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Good Listening – Practical Tips for Promoting Better Listening Skills by Thinking Child

Thinking Child aims to produce creative resources and training opportunities for colleagues, children and parents. They have generously provided TA Focus with helpful guides for Teaching Assistants. Please read, share and give us any feedback on further topics you would like to know more about.


Practical Tips for Promoting Better Listening Skills by Sue Dixon, founder of Thinking Child

Do you ever feel like a broken record? (or should that be MP3 player these days?)

How many of these have come out of your mouth this week?

  • Can you just listen children?”
  • “You need to listen carefully if you are to know what to do”
  • “Are you listening carefully Charlotte (insert name of your choice)?”
  • “Did you listen to a word I just said?”
  • “You don’t know what to do because you…. Didn’t listen, that’s right.”

Children need to really understand what ‘good listening’ is and although it takes a bit of time to ‘train’ children to be better listeners, I believe it is time well spent and will pay off in the end. The impact on behaviour is really noticeable.

Here are a few suggestions for activities to use with children to get them to think, discuss and understand what listening is.

  1. What’s the difference between hearing, noticing, and listening? Are there any other words that we sometimes use for listening – eavesdropping, snooping, being nosy, detecting.Write the words ‘LISTENING, NOTICING, HEARING’ on some cards. Ask children to say which is the odd one out and why. Ask children to come up with their own definition of what Listening is.
  1. Put children into pairs and ask them to talk to each other for 30 seconds. One partner starts off and tells the other their favourite food, their middle name and something they are scared of. They then swap over. They then ‘introduce’ their partner to someone else in the group, remembering all the things they listened to and remembered. How intently did they have to listen to do that? Did they really have to ‘engage their brain’ to listen carefully?
  1. If you have a confident child in the group ask them to talk to you about themselves – family, pets, things they like doing etc. As they start talking look away, fiddle with something on the table, maybe whisper to someone next to you – i.e. do things that show what being an inconsiderate/rude person does when they aren’t listening to someone who is talking. Then ask the child who was talking to you to explain how it made them feel. It is a good way to demonstrate how hurtful it feels when someone is actively NOT listening.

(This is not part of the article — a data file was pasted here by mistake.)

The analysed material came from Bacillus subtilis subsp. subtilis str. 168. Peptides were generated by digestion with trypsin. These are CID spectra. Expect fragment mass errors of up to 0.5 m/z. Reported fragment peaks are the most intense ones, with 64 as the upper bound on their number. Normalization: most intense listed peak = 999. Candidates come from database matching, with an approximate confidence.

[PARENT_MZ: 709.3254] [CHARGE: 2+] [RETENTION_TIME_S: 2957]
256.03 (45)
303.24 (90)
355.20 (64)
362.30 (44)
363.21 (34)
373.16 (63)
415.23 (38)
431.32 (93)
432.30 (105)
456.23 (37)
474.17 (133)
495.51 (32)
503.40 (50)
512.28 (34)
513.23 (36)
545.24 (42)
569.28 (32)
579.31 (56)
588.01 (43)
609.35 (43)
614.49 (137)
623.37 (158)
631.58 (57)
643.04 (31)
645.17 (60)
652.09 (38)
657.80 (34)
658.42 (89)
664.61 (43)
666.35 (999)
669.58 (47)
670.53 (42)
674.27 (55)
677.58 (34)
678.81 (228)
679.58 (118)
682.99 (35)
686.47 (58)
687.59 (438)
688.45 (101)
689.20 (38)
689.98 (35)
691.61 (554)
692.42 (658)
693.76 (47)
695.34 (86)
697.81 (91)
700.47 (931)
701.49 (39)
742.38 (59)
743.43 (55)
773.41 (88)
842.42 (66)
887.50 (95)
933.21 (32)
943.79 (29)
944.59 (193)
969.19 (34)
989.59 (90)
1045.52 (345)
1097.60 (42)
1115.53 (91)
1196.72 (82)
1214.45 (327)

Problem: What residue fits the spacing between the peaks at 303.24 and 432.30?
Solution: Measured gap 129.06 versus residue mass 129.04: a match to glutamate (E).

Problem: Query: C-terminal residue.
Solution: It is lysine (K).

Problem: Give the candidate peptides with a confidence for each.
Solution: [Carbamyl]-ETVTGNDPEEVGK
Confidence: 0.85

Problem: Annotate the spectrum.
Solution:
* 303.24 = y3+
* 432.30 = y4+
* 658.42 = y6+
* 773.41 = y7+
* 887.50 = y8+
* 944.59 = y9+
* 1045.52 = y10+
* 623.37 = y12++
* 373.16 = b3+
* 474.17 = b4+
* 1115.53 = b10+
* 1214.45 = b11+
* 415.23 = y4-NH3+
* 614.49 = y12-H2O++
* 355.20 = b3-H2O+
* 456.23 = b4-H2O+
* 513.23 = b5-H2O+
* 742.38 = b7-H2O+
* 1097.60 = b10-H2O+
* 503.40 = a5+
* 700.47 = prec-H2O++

1. Play a ‘back to back’ drawing game. Two children sit back to back and one explains how to draw a simple pattern to the other without saying what the object / thing is.
  1. Write the word ‘LISTENING’ in the middle of a large piece of paper. Ask children to surround it with post it notes – what words do you associate with the word ‘Listening’? Use their ideas to unpick the more subtle aspects of what listening involves.
  2. Chinese Symbol for “Listen” The Chinese have a symbol for Listening which is worth sharing. It is a visual reminder that we need more than our ears to listen. Our eyes are important, but also our undivided attention and our heart.


Chinese Symbol for “Listen”

  • the left section denotes the ‘earThere are 4 sections on the right:
  • the top one says ‘you
  • next is ‘eyes
  • then ‘undivided attention’
  • the last is the ‘heart


Why do you think these are needed to “listen”? 


  1. During a group session ask one of your more ‘vocal’ children to be the ‘Listening Observer’ and look out for signs of good listening in other children. They could have a clip board and every time they see a child being a ‘good listener’ they have to make a note of it. They then report back to the group at the end. Keeping them busy in this way usually makes them quieter themselves!
  1. Do some simple checks – is the seating arrangement you’ve got one where children can all see each other? A simple thing but necessary to encourage a positive group ‘vibe’
  1. Make some group ‘rules for listening’ (and some for talking too) – keep it to fewer than 5 so they are more easily remembered: e.g. ‘Look at the person who is talking’ ‘Wait for them to finish what they are saying before talking yourself.’
  2. At the start of each new session spend a minute refreshing the rules with everyone. Ask children to predict how good a listener they think they are going to be in this session:


“ On a scale of 1 – 10 (1 being the very best listener in the world!) – how good a listener are you going to be today?”

Then at the end of the session ask them to score themselves against their prediction. Children are usually very honest so you can have a conversation about how we might improve next time. “What types of behaviour do we need to work on? Not shouting out? Perhaps sitting on our hands when we feel the urge to shout out might help?”

You will still be a bit of a broken record – but hopefully not forever. Keep things positive and go for small steps of achievement.

Good Luck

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